Lehmberg pleads guilty, gets 45 days

Off she goes.

Rosemary Lehmberg

District Attorney Rosemary Lehmberg has pleaded guilty to drunken driving, was sentenced to 45 days in jail and immediately taken into custody.

Lehmberg’s blood alcohol level registered at 0.23 when she was arrested April 13, her attorney David Sheppard said.

Sheppard said the the punishment is “without a doubt” the “harshest” sentence for a first-time drunken driving charge in the history of Travis County.

Lehmberg’s driver’s license was also suspended for 180 days.

I didn’t think she’d see the inside of a cell. I was wrong about that, but not because jail time is the norm in these cases. I’ve heard some chatter that she preferred the jail option to probation on the grounds that after the 45 days are up (*) she’s done, she isn’t tethered to a probation officer for a year or two, which can be quite onerous. It’s not long ago that choosing jail over probation was commonly done in Harris County. I don’t know what I’d have done in her shoes, but I can see the appeal of this.

With that aspect of the case now over, the focus is on the political fallout.

Travis County District Attorney Rosemary Lehmberg has said she won’t resign despite pleading guilty to drunken driving and being sentenced to 45 days in prison, though the drumbeat for her to do so is getting louder.

It’s a decision that may have its roots in party politics.

That’s because the DA in left-leaning Travis County oversees the state-funded public integrity unit, which investigates allegations of malfeasance against elected officials, and has been a thorn in the side of GOP lawmakers.

If Lehmberg resigns, as the Austin American-Statesman has editorialized that she should — or if she’s forced out by a lawsuit under a rarely used tenet of state law that authorizes the removal of county officials over drunkenness — Gov. Rick Perry would get to appoint a replacement to finish out her term, which isn’t set to expire until 2016. That would almost certainly put a Republican (or a conservative Democrat Perry believed could hold the seat in future elections) in the highly politicized post.

Josh Havens, a Perry spokesman, said that whenever there is a DA vacancy, the governor appoints the replacement, “just like what happened in Kaufman County” this month after the murder of that jurisdiction’s chief prosecutor and his wife.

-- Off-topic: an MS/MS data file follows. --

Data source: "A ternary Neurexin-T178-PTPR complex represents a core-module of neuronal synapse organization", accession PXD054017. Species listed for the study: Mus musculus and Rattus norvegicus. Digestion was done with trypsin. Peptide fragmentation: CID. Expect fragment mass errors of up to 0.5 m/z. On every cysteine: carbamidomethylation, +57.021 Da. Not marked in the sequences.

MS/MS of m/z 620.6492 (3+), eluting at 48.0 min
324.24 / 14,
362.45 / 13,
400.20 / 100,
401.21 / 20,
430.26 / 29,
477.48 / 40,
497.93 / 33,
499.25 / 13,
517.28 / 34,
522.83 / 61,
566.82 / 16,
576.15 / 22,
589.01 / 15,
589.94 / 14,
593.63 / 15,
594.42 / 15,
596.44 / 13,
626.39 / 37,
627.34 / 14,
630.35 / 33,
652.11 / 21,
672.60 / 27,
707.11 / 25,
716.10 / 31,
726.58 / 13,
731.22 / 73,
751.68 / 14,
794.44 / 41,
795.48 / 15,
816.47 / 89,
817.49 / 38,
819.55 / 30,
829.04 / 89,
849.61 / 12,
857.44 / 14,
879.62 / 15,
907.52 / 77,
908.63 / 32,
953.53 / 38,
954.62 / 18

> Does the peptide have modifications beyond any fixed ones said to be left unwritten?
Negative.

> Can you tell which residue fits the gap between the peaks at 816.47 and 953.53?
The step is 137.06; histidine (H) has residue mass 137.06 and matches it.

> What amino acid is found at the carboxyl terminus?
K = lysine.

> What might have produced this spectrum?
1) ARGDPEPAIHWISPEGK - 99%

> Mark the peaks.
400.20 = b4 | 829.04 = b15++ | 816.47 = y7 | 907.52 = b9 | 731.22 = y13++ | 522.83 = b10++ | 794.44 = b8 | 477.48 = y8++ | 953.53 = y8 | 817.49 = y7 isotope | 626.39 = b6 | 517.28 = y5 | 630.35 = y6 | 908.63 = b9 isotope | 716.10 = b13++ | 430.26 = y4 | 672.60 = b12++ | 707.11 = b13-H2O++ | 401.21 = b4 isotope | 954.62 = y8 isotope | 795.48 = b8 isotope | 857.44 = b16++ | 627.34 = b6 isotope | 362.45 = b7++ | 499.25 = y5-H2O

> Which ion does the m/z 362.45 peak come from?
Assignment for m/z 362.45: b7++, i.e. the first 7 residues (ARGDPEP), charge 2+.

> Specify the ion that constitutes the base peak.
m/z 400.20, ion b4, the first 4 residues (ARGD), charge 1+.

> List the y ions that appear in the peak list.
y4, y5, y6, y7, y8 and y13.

The Travis County DA holds the lead responsibility for enforcing the state’s government and election code. It was created under the leadership of Ronnie Earle, the Democrat who served as Travis County DA for three decades until his retirement in 2008. Earle captured national attention with his investigations into former U.S. Sen. Kay Bailey Hutchison and former U.S. Rep. Tom DeLay, R-Sugar Land, and became the poster child for what Republicans view as the unit’s politically motivated prosecutions.

Dismantling the unit is a perennial platform plank of the Texas Republican Party, and numerous members of the GOP, including DeLay and Hutchison, have criticized what they view as its politically motivated prosecutions.

Lehmberg has continued to maintain that she will not resign. I don’t know if that petition that’s been filed can force her to resign or if only political pressure can do it. If it’s the latter then I doubt she will step down, even if the threat of Rick Perry messing with the Public Integrity Unit is temporary and overblown. But you never know – political scandals often unfold in unexpected ways. The thing about DUI is that while it’s a serious offense, it’s not necessarily an indicator of an underlying character issue, at least for a first time offender. Unlike scandals involving money or sex, you can fairly credibly claim it was a mistake. That doesn’t mean there shouldn’t be consequences – certainly, Rosemary Lehmberg is facing consequences for this – but it might mitigate the extent of them. Who knows? If this is still being talked about in a week or two, then maybe the pressure builds up enough to knock her over. If not, then I think she survives. Ask me again in two weeks. BOR has more.

(*) – In Harris County, at least, non-violent inmates can get time shaved off their sentences for doing things like enrolling in educational or work programs. I rather doubt that would apply to Lehmberg even if the Travis County jail offers a similar option. Point being, Lehmberg might wind up serving fewer than 45 days. I could well be wrong about that, I’m just saying it does happen in some cases.

Should Travis County DA Lehmberg resign?

Perspectives on that are colored by politics right now.

Rosemary Lehmberg

While Travis County District Attorney Rosemary Lehmberg sought to put her weekend drunken driving arrest behind her, debate over her political future reached the State Capitol on Monday, where lawmakers weighed in on whether she should resign and how a replacement might be chosen.

Some officials pointed to an obscure provision in state law that allows a district attorney to be removed from office for being drunk. The provision also says that a single county resident could start such a removal.